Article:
* Italian yields dip towards eight-year lows
* Renzi forces Letta to resign as Italy’s prime minister
* Markets view Renzi as “positive” change
By Marius Zaharia and Joshua Franklin
LONDON, Feb 14 (Reuters) - Italian bond yields edged back towards eight-year lows on Friday as investors warmed to the prospect of centre-left leader Matteo Renzi taking over as prime minister from low-key party rival Enrico Letta, with a pledge for more “ambitious” government.
Letta plans to tender his resignation to President Giorgio Napolitano on Friday after his Democratic Party supported Renzi’s call for a new government. Napolitano is then expected to call on Renzi to form a new administration.
Renzi has criticised Letta for failing to introduce growth-boosting reforms as Italy has lagged an economic rebound in peripheral euro zone peers.
Data showed on Friday Italy’s economy grew 0.1 percent in the fourth quarter, compared with 0.3 percent growth in the euro zone as a whole and 0.5 percent in Portugal.
Improving its growth prospects is key for Italy’s attempts to curb a 2 trillion euro debt load, which is roughly 1.3 times its economic output.
Investors seemed to take the news well, with 10-year Italian yields falling 2 basis points to 3.70 percent, just 4 basis points shy of an eight-year low hit earlier this week. They traded around 3.78 percent before Renzi proposed the leadership change to his party late on Thursday.
“The appointment of Renzi is seen as something positive. He is a new politician who can take decisive action,” said Patrick Jacq, rate strategist at BNP Paribas in Paris.
“He looks like he has a stronger support from the majority and he is more able to conduct structural reforms ... This is not political uncertainty. In fact, the political situation in Italy now is clearer.”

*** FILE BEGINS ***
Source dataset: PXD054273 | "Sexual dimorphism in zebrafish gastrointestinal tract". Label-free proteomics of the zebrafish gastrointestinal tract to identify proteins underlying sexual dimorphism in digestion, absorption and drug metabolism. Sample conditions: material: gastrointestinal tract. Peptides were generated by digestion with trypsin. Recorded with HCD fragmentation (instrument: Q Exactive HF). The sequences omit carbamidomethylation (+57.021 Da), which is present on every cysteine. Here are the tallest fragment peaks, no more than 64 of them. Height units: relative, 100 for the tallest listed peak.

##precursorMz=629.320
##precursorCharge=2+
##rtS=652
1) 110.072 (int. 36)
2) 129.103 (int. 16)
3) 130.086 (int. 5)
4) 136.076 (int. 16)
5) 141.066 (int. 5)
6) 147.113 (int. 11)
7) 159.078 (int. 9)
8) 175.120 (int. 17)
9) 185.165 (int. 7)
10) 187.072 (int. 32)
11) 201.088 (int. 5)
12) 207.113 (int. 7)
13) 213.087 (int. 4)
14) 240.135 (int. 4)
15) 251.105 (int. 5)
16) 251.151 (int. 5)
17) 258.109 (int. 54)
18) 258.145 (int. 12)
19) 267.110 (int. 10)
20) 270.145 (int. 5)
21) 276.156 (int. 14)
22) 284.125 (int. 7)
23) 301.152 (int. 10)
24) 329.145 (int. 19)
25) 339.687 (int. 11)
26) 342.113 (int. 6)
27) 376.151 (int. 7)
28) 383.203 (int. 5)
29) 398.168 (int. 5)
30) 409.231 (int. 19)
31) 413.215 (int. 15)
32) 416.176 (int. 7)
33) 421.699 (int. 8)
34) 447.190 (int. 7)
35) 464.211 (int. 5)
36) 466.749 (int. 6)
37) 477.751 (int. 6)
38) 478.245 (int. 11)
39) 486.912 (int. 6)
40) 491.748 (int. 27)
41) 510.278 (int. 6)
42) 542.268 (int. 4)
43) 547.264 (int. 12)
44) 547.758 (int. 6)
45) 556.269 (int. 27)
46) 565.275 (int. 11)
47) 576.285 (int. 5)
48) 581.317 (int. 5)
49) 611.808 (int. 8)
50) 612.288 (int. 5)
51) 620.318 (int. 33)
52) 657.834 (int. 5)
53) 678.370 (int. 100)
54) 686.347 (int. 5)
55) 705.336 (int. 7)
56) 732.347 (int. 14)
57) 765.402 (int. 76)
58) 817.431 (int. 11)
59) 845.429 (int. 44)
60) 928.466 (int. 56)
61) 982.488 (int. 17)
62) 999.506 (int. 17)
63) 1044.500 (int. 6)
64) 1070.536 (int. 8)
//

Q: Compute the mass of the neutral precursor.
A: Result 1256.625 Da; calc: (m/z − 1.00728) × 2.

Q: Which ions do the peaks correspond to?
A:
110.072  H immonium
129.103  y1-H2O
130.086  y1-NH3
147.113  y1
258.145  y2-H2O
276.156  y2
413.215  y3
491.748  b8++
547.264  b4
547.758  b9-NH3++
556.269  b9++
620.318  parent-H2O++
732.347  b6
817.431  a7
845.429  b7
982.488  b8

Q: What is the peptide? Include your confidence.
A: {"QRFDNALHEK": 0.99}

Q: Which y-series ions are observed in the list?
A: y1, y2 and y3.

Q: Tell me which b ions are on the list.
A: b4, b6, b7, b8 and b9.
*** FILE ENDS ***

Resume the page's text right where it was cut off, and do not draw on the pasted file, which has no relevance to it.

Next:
Other analysts said Renzi’s stronger hand risked turning his coalition partners against him in the longer run.
“I think there is a big risk actually this whole thing could actually blow up in a way that, at the moment, is not seen by the market,” said Gianluca Ziglio, an analyst at Sunrise Brokers in London. “If Mr. Letta was not successful and he is someone who is a bridge between the two sides, someone who is going to be more on one side might find it even harder.”
German 10-year Bund yields, the euro zone’s benchmark, were up slightly at 1.68 percent.
Renzi is due to lead Italy’s third administration in a year and his coalition partner, the New Centre Right Party, said it did not expect him to last a full term until 2018.
The unstable political backdrop has been one of the factors to blame for Italian yields trading above their Spanish peers.
Spanish Prime Minister Mariano Rajoy has survived a corruption scandal in his party and has been able to push through reforms that have improved economic indicators beyond market expectations. But for some, Renzi brings renewed hope.
“Based on what’s gone on in the past, you have to question whether this will be sustainable also,” ICAP strategist Philip Tyson said. “But I think the market’s viewing it from the point of view that, of anybody available at the moment, he offers the most potential.”
Moody’s Investor Service is due to review Italy’s credit rating on Friday, in accordance with new European regulations obliging ratings agencies to publish a calendar of when they might adjust their views on sovereigns.
Analysts do no expect any change in Italy’s ratings or outlook and the agency may not make any announcement if it decides to maintain the status quo.
Moody’s rates Italy Baa2, while Standard & Poor’s ranks it BBB and Fitch has it on BBB+, all with a negative outlook and citing political fragility as weighing on its ratings.